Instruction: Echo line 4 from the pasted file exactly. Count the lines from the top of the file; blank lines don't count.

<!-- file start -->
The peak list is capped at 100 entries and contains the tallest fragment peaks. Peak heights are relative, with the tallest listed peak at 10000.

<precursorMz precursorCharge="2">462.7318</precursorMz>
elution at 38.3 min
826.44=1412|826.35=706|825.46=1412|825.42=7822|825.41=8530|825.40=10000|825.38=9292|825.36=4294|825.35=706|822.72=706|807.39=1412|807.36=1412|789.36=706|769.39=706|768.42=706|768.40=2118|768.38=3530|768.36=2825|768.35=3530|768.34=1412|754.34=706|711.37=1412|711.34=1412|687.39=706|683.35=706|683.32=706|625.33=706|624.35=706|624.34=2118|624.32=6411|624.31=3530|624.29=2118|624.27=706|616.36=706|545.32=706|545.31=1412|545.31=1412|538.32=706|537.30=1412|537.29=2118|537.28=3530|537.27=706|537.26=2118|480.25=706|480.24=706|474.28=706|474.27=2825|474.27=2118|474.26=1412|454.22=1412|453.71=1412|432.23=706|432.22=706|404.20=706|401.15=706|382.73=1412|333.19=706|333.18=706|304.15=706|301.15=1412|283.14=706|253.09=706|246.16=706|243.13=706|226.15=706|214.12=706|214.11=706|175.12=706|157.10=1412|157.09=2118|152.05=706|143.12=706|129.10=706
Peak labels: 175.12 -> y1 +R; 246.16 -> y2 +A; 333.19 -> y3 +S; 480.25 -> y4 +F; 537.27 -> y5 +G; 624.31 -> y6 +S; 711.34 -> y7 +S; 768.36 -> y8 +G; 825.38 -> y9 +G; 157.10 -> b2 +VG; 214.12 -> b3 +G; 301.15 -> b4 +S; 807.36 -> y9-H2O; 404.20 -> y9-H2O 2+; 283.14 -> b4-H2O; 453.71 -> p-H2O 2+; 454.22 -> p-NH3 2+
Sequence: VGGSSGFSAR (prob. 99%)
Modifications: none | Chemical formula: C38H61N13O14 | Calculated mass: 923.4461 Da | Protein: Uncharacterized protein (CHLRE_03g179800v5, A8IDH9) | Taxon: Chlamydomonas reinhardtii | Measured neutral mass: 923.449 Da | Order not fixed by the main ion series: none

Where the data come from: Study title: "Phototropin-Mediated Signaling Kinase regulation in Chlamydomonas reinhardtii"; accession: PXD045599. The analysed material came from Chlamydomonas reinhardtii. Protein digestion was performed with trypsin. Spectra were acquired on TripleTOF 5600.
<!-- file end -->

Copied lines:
826.44=1412|826.35=706|825.46=1412|825.42=7822|825.41=8530|825.40=10000|825.38=9292|825.36=4294|825.35=706|822.72=706|807.39=1412|807.36=1412|789.36=706|769.39=706|768.42=706|768.40=2118|768.38=3530|768.36=2825|768.35=3530|768.34=1412|754.34=706|711.37=1412|711.34=1412|687.39=706|683.35=706|683.32=706|625.33=706|624.35=706|624.34=2118|624.32=6411|624.31=3530|624.29=2118|624.27=706|616.36=706|545.32=706|545.31=1412|545.31=1412|538.32=706|537.30=1412|537.29=2118|537.28=3530|537.27=706|537.26=2118|480.25=706|480.24=706|474.28=706|474.27=2825|474.27=2118|474.26=1412|454.22=1412|453.71=1412|432.23=706|432.22=706|404.20=706|401.15=706|382.73=1412|333.19=706|333.18=706|304.15=706|301.15=1412|283.14=706|253.09=706|246.16=706|243.13=706|226.15=706|214.12=706|214.11=706|175.12=706|157.10=1412|157.09=2118|152.05=706|143.12=706|129.10=706